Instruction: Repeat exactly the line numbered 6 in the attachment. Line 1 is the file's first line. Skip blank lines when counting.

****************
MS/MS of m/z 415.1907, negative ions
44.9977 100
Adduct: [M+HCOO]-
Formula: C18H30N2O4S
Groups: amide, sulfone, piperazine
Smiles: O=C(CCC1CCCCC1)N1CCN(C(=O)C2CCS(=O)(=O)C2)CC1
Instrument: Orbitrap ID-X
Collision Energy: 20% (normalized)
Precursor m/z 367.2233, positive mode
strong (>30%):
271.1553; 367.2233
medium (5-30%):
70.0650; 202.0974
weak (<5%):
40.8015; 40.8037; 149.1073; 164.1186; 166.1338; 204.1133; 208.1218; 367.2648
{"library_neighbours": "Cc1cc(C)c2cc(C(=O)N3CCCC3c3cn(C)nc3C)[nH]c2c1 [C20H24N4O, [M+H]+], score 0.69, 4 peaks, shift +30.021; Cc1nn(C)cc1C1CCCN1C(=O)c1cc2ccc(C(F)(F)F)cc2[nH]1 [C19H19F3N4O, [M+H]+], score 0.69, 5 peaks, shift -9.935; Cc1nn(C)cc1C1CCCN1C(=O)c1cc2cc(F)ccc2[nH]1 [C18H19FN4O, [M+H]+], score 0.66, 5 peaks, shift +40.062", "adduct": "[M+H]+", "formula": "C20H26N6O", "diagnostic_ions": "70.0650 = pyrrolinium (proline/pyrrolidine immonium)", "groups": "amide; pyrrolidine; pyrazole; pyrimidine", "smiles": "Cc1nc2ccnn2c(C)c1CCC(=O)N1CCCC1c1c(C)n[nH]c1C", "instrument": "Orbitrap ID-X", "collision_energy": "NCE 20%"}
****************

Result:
Smiles: O=C(CCC1CCCCC1)N1CCN(C(=O)C2CCS(=O)(=O)C2)CC1